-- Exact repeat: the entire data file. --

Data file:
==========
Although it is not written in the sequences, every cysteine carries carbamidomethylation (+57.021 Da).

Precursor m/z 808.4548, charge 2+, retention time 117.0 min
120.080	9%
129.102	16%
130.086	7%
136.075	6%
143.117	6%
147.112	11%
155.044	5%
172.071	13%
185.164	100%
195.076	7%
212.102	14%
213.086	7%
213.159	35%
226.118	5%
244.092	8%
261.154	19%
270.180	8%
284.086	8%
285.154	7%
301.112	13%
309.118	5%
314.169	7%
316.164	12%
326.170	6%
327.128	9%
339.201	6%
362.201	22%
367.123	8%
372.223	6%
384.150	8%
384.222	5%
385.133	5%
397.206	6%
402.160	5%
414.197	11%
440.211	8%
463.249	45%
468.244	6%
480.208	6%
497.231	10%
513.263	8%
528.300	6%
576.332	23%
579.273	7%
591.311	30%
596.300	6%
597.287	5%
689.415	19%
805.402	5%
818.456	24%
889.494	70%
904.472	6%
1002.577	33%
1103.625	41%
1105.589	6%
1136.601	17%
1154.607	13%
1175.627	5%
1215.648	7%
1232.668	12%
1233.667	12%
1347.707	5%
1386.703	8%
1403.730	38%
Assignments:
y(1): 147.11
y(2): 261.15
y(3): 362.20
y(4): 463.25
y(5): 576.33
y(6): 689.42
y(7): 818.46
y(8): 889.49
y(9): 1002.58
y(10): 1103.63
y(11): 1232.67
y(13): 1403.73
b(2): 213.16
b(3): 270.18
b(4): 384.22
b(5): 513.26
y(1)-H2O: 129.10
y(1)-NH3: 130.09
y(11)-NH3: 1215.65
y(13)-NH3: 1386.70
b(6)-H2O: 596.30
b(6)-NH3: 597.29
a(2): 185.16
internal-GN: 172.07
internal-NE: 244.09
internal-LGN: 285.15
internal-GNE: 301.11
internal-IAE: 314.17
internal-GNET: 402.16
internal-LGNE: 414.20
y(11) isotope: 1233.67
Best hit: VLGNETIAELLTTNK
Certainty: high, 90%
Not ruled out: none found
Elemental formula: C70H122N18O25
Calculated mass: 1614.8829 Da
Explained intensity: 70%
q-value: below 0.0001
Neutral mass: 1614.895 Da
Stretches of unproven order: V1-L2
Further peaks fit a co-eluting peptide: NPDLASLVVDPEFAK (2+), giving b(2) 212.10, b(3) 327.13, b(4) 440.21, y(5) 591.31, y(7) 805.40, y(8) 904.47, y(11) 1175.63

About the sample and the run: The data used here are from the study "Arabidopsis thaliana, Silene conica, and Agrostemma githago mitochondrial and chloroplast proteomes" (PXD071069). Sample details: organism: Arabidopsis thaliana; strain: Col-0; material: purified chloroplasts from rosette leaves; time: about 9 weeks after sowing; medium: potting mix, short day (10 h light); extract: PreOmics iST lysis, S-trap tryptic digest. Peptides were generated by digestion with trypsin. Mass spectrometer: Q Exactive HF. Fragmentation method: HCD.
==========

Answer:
Although it is not written in the sequences, every cysteine carries carbamidomethylation (+57.021 Da).

Precursor m/z 808.4548, charge 2+, retention time 117.0 min
120.080	9%
129.102	16%
130.086	7%
136.075	6%
143.117	6%
147.112	11%
155.044	5%
172.071	13%
185.164	100%
195.076	7%
212.102	14%
213.086	7%
213.159	35%
226.118	5%
244.092	8%
261.154	19%
270.180	8%
284.086	8%
285.154	7%
301.112	13%
309.118	5%
314.169	7%
316.164	12%
326.170	6%
327.128	9%
339.201	6%
362.201	22%
367.123	8%
372.223	6%
384.150	8%
384.222	5%
385.133	5%
397.206	6%
402.160	5%
414.197	11%
440.211	8%
463.249	45%
468.244	6%
480.208	6%
497.231	10%
513.263	8%
528.300	6%
576.332	23%
579.273	7%
591.311	30%
596.300	6%
597.287	5%
689.415	19%
805.402	5%
818.456	24%
889.494	70%
904.472	6%
1002.577	33%
1103.625	41%
1105.589	6%
1136.601	17%
1154.607	13%
1175.627	5%
1215.648	7%
1232.668	12%
1233.667	12%
1347.707	5%
1386.703	8%
1403.730	38%
Assignments:
y(1): 147.11
y(2): 261.15
y(3): 362.20
y(4): 463.25
y(5): 576.33
y(6): 689.42
y(7): 818.46
y(8): 889.49
y(9): 1002.58
y(10): 1103.63
y(11): 1232.67
y(13): 1403.73
b(2): 213.16
b(3): 270.18
b(4): 384.22
b(5): 513.26
y(1)-H2O: 129.10
y(1)-NH3: 130.09
y(11)-NH3: 1215.65
y(13)-NH3: 1386.70
b(6)-H2O: 596.30
b(6)-NH3: 597.29
a(2): 185.16
internal-GN: 172.07
internal-NE: 244.09
internal-LGN: 285.15
internal-GNE: 301.11
internal-IAE: 314.17
internal-GNET: 402.16
internal-LGNE: 414.20
y(11) isotope: 1233.67
Best hit: VLGNETIAELLTTNK
Certainty: high, 90%
Not ruled out: none found
Elemental formula: C70H122N18O25
Calculated mass: 1614.8829 Da
Explained intensity: 70%
q-value: below 0.0001
Neutral mass: 1614.895 Da
Stretches of unproven order: V1-L2
Further peaks fit a co-eluting peptide: NPDLASLVVDPEFAK (2+), giving b(2) 212.10, b(3) 327.13, b(4) 440.21, y(5) 591.31, y(7) 805.40, y(8) 904.47, y(11) 1175.63

About the sample and the run: The data used here are from the study "Arabidopsis thaliana, Silene conica, and Agrostemma githago mitochondrial and chloroplast proteomes" (PXD071069). Sample details: organism: Arabidopsis thaliana; strain: Col-0; material: purified chloroplasts from rosette leaves; time: about 9 weeks after sowing; medium: potting mix, short day (10 h light); extract: PreOmics iST lysis, S-trap tryptic digest. Peptides were generated by digestion with trypsin. Mass spectrometer: Q Exactive HF. Fragmentation method: HCD.